Mussolini did not share Hitler’s obsessive anti-Semitism. Indeed he seemed repelled by it. Italy had had two prime ministers of Jewish ancestry before 1914, and the Fascist party attracted a good many Jewish supporters. Indeed Mussolini’s first mistress and — you might say — founding investor was a Jewish heiress. Although the regime put more and more anti-Semitic laws on the books as it drew closer to Nazi Germany, Italy’s Jewish community lived in physical security until the collapse of Fascist rule in 1943 and subsequent German occupation of the northern half of the country. Even so, 80% of Italy’s pre-1939 Jewish population survived the war. Mussolini was not a religious man, but he reached a satisfactory understanding with the Catholic church.
Mussolini’s great vice, though, was his rhetorical ferocity — a ferocity that could only be redeemed from absurdity by launching actual wars. In 1935 he embarked on the conquest of Ethiopia, a war that left who knows how many tens of thousands of Ethiopians dead, dismembered, and starving. Wars in the Balkans and Greece came next, plus the bankrolling of the vicious Croatian Ustasha — and then of course the calamity of his entry into World War II.
Bosworth has interesting things to say about the Italian war experience: bad enough from 1940 to 1943; horrific after that. The German occupation triggered a vicious terroristic civil war between anti-Fascist partisans (mostly communist) and Fascist die-hards. Thousands of Italian civilians died in the crossfire between advancing Allies and retreating Germans. The war ended in 1945 with the communist party, the Catholic church, and the Mafia as the country’s only functioning organizations.
All this as I said is interesting and thought-provoking. Unfortunately, this good material accounts for only perhaps 300 of the 700 pages of Bosworth’s massive tome. The rest is academic dark matter, heavy useless junk through which the reader must grope in search of something worthwhile.
Our friends at the New Criterion have over the years done an excellent job detailing how political correctness and politicization have filled the academy with utterly unqualified hucksters, ignoramuses and petty tyrants. Bosworth’s book raises the question though whether the worst harm done by current academic fashion may not be the harm done to the minds of professors who might otherwise have been first-rate.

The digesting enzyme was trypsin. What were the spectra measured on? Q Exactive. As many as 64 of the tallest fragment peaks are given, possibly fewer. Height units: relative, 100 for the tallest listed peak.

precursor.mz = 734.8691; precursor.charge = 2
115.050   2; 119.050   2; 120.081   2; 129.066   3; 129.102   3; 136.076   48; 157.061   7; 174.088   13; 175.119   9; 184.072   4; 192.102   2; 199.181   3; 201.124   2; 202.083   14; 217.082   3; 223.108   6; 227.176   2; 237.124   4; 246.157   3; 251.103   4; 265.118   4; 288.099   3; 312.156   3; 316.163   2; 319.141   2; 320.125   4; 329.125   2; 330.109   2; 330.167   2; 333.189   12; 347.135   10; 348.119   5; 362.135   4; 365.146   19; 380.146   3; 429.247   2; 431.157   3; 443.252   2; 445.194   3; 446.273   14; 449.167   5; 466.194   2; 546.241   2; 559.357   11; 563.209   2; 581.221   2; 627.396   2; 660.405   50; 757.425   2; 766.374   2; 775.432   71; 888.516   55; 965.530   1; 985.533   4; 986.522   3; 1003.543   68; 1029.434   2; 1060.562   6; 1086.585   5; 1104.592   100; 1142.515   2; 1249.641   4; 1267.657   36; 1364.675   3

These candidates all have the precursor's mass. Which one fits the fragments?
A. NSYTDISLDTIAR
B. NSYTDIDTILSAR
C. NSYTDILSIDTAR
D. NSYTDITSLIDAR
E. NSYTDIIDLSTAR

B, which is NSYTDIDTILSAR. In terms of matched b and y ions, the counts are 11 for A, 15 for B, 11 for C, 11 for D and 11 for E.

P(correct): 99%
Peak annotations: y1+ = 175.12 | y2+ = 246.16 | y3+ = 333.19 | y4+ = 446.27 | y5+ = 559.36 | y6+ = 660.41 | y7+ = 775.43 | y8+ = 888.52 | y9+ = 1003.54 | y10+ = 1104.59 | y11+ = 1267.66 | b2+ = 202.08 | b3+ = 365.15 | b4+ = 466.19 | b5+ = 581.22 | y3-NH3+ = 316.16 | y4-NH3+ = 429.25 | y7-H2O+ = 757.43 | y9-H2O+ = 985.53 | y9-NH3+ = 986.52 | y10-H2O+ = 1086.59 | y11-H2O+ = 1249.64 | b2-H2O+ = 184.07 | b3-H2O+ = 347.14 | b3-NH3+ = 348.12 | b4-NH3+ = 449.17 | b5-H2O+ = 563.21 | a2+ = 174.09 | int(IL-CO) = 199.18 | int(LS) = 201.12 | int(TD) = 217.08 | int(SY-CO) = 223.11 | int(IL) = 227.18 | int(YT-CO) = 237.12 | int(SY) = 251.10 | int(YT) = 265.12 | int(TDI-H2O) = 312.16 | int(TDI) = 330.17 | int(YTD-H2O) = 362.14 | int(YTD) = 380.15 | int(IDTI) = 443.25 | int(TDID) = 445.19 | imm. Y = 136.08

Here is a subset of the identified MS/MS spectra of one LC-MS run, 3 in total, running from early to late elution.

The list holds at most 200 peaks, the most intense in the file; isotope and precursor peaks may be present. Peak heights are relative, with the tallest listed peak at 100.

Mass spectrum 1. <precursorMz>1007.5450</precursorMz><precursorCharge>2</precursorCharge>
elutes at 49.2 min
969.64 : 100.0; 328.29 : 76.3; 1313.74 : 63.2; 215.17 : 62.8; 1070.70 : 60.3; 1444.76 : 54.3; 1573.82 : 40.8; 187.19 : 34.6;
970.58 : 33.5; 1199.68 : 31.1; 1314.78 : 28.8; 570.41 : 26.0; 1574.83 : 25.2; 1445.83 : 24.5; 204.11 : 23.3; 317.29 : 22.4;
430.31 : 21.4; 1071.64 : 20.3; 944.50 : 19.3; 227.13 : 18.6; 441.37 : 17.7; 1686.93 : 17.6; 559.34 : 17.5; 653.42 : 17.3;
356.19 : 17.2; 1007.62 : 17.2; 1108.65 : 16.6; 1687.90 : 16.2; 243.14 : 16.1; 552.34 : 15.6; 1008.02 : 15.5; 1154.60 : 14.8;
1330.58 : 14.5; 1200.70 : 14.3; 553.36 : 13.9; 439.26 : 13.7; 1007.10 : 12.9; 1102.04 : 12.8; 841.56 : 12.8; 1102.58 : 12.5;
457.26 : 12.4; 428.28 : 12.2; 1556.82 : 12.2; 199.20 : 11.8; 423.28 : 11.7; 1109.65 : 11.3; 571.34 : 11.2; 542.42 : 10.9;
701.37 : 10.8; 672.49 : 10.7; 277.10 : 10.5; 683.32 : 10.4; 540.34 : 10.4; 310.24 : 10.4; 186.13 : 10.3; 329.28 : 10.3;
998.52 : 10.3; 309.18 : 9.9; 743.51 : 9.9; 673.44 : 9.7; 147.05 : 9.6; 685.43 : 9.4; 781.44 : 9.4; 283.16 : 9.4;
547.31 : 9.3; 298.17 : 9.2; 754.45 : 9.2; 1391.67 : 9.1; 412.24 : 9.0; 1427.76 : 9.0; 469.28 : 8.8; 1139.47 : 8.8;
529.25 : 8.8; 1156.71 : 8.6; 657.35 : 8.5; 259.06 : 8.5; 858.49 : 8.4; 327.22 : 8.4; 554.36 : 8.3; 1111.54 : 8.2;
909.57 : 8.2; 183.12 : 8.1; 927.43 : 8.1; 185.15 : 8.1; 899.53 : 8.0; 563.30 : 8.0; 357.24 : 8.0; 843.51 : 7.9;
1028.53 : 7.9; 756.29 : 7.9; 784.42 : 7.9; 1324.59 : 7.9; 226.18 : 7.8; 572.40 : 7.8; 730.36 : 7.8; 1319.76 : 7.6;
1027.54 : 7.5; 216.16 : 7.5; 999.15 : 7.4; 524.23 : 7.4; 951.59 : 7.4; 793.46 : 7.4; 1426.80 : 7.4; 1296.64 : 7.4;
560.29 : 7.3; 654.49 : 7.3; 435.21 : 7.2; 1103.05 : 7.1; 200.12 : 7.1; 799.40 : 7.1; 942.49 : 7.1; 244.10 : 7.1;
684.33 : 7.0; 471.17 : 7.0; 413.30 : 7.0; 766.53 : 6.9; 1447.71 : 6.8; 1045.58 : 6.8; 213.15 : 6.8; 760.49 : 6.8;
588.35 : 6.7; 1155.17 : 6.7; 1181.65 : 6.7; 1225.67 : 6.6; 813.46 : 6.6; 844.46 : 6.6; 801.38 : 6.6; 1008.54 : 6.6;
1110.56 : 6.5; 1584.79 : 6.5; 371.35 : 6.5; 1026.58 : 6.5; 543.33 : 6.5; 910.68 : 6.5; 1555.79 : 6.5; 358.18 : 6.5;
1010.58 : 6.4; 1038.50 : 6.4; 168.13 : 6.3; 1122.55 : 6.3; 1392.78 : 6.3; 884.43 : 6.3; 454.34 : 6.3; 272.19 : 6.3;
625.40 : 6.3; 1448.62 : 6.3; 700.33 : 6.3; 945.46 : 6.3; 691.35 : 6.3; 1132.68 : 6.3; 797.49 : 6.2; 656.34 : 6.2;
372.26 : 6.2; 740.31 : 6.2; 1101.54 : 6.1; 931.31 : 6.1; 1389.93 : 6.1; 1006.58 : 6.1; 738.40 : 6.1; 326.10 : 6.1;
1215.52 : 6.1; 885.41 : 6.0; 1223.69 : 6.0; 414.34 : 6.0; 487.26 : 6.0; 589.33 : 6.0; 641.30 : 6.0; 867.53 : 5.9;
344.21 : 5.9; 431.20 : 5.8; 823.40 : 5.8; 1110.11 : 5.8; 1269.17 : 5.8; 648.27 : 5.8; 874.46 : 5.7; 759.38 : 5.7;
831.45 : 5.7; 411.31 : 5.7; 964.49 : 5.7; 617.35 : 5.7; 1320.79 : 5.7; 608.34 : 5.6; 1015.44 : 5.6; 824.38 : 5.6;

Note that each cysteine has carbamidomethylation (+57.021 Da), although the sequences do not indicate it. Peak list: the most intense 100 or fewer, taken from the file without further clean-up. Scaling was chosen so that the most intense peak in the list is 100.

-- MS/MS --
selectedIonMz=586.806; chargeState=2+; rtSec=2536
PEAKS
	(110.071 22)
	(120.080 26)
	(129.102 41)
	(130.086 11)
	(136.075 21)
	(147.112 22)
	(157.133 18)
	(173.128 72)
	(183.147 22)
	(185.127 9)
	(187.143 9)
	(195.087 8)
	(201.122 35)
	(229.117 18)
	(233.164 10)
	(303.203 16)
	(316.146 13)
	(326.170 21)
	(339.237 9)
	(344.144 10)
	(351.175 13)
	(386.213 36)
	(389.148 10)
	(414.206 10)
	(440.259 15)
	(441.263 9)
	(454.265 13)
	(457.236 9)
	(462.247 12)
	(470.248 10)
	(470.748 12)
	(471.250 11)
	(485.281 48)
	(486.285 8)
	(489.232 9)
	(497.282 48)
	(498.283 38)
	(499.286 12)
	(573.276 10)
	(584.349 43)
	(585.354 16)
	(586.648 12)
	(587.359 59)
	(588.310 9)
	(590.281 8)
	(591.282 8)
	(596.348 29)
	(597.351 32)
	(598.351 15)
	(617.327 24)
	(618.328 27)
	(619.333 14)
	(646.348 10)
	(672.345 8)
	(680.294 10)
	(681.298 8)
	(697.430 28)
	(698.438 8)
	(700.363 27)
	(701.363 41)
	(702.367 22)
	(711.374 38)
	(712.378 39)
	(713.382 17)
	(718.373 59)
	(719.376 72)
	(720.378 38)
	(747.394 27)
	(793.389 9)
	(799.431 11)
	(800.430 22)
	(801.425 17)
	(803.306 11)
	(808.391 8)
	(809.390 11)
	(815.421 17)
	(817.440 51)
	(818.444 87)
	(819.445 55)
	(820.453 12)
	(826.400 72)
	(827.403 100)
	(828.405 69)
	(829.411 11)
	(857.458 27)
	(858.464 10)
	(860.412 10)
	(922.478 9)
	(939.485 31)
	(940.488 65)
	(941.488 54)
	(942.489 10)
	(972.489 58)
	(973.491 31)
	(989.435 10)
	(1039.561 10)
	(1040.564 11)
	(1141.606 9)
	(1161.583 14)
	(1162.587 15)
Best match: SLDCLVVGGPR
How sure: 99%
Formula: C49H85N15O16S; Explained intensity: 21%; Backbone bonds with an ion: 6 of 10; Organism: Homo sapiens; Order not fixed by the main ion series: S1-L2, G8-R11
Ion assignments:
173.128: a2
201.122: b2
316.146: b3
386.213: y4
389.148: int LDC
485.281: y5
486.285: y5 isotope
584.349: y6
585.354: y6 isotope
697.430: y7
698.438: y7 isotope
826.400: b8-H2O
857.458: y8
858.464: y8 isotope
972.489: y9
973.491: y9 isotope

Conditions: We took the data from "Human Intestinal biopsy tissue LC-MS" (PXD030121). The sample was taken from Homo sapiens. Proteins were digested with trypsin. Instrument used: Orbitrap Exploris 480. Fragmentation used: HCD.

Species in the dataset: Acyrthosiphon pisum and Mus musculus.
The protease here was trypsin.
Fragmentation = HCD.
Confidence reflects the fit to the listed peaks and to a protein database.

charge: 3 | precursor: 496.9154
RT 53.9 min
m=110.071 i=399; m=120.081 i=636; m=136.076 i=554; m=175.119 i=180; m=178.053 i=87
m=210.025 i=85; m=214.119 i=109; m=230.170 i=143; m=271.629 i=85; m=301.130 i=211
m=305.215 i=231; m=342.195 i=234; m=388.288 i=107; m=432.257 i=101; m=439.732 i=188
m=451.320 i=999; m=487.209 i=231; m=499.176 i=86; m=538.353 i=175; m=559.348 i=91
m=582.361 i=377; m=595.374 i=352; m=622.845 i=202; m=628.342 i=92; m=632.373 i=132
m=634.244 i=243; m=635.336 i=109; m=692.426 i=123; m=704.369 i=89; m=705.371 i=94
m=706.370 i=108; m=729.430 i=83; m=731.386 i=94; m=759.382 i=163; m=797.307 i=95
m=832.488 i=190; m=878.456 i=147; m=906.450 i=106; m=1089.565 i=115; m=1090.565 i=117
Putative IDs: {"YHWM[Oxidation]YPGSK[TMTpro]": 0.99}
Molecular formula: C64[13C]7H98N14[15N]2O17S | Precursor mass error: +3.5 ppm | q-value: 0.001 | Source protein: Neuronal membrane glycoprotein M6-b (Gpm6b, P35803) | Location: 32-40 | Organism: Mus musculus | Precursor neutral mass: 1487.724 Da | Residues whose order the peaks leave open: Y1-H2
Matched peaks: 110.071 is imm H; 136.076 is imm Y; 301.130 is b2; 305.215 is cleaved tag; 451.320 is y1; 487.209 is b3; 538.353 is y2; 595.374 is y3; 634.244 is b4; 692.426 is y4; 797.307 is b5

I don’t complain so much about the incessant insertion of his own extraneous opinions on contemporary politics. If he doesn’t like Silvio Berlusconi, that is his business. (Although it does rather call into question an author’s judgment when he compares the Nazi air attack on Guernica to NATO’s intervention in Kosovo.)
No, the two great evils of this book are politics writ small, academic politics: the mind-wearying invocations of the race-sex-class orthodoxies of the modern academy — the pages of text wasted in toadying citations of the work of feminist colleagues to whom the author wishes to suck up — and the no-detail-too-boring approach that defines modern “social” history.
Good for Bosworth that he has read apparently every memoir ever written by an expatriate Italian villager. He should remember though that I’m paying $30 for his book so that I don’t have to. But Bosworth writes on the theory that 40 bits of trivia add up to one telling detail. They don’t.
At one point, Bosworth reports an incident in which a peddler tells a group of villagers some inaccurate information on the progress of the war. He seizes on this as evidence that despite the Fascist state, Italians retained “their own ways of knowing.” This is one of the currently fashionable preoccupations of social history: that public ignorance represents — not ignorance — but an inspiring refusal on the part of the downtrodden to allow race/sex/class hierarchies control their minds.
Half the book is the work of a gifted historian; the other, of an ingratiating academic politician.
If Bosworth had courteously packaged the bad half into its own distinct chapters, then the book could be recommended to general readers with the advice to skip over pages thus and such through this and that. As it is, you must trudge through the whole massive tome, like an archaeologist looking for important artifacts in the midden dump of an ancient village.